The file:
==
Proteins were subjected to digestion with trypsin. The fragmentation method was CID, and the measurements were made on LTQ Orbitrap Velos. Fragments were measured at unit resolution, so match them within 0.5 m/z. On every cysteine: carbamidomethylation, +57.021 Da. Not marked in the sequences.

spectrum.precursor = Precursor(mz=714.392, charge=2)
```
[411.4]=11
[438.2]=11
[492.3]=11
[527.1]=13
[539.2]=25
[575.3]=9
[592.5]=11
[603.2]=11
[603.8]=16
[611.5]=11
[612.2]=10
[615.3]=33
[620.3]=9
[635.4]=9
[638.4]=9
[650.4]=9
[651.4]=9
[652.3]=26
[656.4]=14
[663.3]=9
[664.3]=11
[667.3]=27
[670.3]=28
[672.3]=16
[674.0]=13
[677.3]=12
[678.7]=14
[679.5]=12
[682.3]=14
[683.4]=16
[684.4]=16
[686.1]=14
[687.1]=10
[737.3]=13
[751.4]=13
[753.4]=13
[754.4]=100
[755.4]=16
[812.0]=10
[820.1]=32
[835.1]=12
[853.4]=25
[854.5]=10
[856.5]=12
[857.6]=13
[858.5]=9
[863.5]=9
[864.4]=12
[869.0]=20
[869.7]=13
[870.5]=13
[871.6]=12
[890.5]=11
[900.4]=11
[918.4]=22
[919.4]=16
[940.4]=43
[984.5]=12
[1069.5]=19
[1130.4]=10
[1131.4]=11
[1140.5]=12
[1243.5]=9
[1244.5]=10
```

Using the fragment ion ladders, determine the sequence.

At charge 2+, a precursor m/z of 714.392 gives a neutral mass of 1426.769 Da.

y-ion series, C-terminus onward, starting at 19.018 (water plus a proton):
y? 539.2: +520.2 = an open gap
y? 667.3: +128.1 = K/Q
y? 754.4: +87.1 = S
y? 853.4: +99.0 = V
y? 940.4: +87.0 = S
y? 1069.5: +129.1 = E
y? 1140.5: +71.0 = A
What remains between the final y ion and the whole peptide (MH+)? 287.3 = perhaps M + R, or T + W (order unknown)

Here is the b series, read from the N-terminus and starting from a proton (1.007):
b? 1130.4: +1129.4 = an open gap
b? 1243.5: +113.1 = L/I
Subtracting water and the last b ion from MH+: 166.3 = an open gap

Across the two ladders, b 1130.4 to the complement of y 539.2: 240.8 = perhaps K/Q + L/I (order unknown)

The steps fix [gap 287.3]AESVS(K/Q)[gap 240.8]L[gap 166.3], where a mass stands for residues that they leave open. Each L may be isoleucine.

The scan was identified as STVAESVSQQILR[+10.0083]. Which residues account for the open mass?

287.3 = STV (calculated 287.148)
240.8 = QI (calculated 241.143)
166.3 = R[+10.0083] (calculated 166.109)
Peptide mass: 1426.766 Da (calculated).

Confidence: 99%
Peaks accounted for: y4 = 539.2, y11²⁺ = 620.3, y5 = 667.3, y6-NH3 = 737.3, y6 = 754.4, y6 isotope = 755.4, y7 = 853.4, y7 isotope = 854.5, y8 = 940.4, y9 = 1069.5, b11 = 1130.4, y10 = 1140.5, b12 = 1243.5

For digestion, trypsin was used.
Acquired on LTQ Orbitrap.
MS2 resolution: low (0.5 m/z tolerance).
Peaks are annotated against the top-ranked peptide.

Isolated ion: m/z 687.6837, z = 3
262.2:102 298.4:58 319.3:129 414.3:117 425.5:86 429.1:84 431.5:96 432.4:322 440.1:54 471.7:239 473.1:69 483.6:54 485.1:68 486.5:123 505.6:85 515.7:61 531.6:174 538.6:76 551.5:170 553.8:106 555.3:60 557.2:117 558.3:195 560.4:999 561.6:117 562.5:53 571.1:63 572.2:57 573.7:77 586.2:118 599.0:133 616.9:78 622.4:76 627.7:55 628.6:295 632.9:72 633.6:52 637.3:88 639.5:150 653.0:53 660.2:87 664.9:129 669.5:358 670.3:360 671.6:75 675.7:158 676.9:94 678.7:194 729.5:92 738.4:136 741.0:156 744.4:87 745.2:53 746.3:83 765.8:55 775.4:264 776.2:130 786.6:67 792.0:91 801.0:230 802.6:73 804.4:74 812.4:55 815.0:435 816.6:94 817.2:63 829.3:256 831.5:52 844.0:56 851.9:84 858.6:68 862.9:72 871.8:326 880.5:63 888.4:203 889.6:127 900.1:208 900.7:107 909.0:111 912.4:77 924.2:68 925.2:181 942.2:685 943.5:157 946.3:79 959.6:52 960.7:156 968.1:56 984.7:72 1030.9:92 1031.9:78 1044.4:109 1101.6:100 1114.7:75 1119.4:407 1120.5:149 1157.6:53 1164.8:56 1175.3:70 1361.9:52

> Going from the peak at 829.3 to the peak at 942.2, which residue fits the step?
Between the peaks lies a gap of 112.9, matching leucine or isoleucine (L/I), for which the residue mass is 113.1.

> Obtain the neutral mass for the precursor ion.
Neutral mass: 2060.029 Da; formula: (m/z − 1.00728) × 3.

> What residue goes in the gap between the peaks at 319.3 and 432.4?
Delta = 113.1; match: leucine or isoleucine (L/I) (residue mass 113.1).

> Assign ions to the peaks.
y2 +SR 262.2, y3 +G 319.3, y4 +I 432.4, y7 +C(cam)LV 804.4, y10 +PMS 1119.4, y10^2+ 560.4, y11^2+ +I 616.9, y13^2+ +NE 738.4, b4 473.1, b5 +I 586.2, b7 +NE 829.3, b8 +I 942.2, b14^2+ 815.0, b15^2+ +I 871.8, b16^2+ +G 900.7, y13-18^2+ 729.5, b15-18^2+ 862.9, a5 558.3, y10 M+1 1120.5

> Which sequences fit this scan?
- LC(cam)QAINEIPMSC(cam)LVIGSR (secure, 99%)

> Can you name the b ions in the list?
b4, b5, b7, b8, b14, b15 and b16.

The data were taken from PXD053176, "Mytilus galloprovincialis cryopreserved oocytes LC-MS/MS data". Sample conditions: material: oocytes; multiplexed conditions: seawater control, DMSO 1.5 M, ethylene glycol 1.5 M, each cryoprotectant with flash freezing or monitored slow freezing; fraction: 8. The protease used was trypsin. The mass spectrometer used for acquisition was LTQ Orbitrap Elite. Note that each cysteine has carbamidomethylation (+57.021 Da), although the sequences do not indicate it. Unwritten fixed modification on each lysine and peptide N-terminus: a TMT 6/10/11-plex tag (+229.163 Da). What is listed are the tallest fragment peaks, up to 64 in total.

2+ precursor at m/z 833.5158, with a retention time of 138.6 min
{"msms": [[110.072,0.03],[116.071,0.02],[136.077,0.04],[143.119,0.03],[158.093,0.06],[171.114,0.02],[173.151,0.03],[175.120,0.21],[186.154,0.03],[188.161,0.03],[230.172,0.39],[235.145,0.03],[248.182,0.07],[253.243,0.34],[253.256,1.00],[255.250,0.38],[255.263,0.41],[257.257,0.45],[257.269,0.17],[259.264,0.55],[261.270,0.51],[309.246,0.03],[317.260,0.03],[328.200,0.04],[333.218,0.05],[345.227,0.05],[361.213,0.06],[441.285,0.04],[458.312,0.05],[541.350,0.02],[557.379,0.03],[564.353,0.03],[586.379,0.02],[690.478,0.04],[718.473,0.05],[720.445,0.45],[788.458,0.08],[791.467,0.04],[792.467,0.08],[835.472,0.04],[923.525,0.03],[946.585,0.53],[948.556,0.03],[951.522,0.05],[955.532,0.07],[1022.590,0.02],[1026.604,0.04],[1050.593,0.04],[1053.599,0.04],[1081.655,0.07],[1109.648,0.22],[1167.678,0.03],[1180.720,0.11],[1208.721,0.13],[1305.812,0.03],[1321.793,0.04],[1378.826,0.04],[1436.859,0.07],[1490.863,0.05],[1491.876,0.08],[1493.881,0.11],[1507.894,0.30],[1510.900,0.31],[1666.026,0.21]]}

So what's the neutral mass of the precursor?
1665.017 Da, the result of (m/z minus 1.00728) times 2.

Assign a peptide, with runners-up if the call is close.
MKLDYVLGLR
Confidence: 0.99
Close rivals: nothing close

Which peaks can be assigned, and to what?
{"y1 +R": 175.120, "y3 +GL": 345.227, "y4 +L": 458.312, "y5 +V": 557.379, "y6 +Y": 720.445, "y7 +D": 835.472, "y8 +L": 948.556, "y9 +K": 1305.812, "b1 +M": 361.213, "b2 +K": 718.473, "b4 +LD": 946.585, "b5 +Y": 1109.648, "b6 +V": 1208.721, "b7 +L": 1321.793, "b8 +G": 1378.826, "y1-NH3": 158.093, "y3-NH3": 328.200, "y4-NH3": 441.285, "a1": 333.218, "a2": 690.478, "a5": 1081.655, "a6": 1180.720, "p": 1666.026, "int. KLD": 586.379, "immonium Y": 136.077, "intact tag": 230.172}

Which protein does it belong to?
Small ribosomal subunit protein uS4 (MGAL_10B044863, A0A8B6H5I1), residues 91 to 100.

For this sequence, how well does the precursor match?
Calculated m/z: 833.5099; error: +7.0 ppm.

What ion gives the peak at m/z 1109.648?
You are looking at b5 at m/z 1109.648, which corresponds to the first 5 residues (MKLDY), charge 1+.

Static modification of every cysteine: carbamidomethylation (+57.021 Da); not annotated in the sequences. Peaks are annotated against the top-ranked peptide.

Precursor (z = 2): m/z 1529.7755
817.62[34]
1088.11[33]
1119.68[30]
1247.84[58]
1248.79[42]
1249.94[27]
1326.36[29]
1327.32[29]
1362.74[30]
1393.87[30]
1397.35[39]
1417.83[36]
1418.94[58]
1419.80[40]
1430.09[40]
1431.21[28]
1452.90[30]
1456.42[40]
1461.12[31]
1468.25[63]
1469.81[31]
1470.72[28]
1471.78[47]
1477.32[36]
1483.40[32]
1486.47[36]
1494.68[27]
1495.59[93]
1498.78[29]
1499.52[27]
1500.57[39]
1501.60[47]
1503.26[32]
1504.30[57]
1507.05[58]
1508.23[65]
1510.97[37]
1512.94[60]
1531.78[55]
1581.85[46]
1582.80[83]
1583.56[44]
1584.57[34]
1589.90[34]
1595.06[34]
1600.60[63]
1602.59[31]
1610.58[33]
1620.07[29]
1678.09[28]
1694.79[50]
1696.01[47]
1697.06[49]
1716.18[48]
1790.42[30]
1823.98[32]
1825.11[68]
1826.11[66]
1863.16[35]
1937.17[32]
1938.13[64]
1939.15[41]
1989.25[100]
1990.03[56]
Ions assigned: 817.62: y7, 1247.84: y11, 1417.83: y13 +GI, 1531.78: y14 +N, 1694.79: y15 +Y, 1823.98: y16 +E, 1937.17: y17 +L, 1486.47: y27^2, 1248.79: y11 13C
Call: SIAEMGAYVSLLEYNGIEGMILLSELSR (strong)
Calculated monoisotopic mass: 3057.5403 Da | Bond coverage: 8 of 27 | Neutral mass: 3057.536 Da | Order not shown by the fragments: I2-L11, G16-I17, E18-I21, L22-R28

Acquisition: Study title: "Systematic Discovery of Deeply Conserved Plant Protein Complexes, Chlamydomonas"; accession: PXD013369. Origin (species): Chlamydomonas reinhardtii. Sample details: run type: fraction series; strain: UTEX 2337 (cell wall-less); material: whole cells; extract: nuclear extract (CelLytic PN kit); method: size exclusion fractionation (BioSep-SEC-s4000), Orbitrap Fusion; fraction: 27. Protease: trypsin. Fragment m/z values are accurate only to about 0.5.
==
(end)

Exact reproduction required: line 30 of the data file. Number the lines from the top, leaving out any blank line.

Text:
[678.7]=14